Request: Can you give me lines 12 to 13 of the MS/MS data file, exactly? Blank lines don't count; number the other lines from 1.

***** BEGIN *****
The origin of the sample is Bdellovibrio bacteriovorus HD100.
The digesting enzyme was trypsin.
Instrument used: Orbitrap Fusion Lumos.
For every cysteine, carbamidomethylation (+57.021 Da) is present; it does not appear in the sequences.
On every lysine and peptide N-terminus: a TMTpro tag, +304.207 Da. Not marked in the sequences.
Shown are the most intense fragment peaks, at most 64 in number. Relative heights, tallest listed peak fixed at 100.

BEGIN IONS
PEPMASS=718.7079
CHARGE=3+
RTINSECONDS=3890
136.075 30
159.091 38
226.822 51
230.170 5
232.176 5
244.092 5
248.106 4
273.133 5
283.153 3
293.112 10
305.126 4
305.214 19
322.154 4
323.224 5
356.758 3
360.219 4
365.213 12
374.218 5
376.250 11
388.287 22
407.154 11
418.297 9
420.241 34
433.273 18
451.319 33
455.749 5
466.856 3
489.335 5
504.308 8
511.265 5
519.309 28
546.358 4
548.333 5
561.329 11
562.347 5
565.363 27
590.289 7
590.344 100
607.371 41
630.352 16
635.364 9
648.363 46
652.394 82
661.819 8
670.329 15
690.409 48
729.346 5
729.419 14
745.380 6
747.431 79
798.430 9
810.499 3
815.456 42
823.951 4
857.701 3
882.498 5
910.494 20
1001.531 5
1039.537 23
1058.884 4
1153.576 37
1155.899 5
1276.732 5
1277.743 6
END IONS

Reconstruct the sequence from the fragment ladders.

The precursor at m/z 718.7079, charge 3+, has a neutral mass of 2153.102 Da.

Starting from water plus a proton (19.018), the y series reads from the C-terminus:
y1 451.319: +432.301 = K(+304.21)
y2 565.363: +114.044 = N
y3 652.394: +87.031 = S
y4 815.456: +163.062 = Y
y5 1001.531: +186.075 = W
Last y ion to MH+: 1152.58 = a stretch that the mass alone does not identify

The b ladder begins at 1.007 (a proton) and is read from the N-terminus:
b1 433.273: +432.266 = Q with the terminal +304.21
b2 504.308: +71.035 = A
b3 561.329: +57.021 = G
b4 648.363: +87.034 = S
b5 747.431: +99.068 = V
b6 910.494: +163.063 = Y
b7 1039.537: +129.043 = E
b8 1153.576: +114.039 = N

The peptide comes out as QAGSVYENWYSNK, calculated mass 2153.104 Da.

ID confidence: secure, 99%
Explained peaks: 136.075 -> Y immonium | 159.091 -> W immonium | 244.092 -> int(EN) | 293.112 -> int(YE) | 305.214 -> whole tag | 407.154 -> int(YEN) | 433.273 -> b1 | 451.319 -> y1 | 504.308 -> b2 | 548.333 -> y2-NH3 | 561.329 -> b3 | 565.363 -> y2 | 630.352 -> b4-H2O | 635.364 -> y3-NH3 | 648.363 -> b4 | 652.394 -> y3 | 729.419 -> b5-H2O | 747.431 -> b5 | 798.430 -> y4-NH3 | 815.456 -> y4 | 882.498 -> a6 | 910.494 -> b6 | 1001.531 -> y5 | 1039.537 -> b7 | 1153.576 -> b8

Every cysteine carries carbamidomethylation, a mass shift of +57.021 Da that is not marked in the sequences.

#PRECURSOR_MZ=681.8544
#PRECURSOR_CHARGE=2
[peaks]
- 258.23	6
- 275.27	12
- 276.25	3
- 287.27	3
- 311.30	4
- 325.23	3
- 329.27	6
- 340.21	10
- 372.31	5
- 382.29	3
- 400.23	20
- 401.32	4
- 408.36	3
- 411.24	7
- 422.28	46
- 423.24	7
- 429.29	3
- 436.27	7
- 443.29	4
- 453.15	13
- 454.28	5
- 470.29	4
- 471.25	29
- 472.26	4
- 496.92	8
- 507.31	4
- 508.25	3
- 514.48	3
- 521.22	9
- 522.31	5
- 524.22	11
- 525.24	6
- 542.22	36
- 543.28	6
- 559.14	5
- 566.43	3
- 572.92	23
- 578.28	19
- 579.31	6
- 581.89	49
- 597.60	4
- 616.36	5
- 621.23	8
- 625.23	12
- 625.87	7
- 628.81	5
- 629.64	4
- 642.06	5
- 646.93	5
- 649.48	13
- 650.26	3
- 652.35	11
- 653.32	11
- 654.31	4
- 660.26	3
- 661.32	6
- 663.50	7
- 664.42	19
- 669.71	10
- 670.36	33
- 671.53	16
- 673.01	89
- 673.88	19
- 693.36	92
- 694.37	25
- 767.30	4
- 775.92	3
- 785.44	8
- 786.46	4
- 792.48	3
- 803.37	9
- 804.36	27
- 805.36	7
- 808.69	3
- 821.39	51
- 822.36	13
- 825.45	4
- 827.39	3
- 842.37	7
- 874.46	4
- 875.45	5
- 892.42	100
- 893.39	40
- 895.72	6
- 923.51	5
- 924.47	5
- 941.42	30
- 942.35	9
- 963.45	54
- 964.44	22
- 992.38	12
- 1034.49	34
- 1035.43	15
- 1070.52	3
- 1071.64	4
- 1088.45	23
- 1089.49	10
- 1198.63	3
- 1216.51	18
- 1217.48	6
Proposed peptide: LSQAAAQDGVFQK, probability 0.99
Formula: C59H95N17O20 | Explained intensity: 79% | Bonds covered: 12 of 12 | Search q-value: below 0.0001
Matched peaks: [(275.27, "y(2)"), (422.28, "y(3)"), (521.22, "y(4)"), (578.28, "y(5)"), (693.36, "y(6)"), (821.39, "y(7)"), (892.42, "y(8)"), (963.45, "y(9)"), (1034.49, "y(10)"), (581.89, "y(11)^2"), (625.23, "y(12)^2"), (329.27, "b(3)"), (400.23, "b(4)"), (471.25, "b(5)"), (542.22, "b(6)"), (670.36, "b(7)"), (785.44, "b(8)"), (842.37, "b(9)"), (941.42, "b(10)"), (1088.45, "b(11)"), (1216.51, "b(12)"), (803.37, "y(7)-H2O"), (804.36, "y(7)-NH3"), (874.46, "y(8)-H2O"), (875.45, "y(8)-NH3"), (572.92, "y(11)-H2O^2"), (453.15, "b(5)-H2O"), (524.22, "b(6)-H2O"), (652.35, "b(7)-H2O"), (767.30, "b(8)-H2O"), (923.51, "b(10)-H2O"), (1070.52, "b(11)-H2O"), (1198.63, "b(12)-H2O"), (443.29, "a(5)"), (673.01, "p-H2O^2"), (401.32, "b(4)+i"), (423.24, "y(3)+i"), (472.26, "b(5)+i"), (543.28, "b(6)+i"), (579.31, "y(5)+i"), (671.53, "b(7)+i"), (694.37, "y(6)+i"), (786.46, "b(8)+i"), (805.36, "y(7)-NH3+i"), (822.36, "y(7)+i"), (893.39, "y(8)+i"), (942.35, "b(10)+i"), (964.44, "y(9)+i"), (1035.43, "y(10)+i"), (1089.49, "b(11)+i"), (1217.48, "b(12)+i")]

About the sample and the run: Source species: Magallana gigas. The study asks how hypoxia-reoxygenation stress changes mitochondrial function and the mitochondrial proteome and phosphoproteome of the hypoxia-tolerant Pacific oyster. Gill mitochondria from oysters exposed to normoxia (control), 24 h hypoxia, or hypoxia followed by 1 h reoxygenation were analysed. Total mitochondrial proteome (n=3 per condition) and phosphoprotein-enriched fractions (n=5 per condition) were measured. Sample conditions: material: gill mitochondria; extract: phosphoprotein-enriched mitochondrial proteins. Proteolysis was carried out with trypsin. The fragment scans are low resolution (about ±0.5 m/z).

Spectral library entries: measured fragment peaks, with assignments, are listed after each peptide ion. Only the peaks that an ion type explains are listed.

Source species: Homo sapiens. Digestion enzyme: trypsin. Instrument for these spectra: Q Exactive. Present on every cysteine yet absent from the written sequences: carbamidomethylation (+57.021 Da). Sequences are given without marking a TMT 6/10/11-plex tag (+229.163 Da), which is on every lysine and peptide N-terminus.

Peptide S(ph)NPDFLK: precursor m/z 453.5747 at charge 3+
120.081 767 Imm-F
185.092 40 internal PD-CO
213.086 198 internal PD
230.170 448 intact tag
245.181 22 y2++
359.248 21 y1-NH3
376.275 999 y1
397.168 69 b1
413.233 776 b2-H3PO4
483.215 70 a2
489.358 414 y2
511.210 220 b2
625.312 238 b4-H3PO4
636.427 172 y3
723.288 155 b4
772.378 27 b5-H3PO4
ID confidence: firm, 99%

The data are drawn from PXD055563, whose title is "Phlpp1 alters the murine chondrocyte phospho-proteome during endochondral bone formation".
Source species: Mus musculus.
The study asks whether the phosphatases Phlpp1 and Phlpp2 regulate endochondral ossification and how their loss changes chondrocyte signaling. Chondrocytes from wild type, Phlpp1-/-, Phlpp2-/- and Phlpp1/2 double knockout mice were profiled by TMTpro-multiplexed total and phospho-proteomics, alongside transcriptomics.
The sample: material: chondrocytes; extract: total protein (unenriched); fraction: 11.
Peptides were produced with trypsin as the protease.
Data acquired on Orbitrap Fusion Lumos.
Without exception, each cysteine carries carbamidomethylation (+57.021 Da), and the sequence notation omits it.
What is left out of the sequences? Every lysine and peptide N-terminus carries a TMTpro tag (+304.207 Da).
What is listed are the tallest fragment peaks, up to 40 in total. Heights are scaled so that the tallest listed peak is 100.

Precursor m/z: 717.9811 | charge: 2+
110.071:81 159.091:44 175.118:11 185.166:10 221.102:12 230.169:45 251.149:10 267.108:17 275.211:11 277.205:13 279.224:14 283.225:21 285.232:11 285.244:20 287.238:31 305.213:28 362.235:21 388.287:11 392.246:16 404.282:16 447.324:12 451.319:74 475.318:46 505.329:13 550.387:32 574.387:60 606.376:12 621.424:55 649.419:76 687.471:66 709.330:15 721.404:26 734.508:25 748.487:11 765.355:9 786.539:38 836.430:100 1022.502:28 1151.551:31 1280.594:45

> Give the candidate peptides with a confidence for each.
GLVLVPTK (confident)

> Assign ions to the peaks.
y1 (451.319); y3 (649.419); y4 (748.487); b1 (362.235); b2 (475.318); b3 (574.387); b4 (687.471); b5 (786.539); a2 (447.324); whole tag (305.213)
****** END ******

159.091 38
226.822 51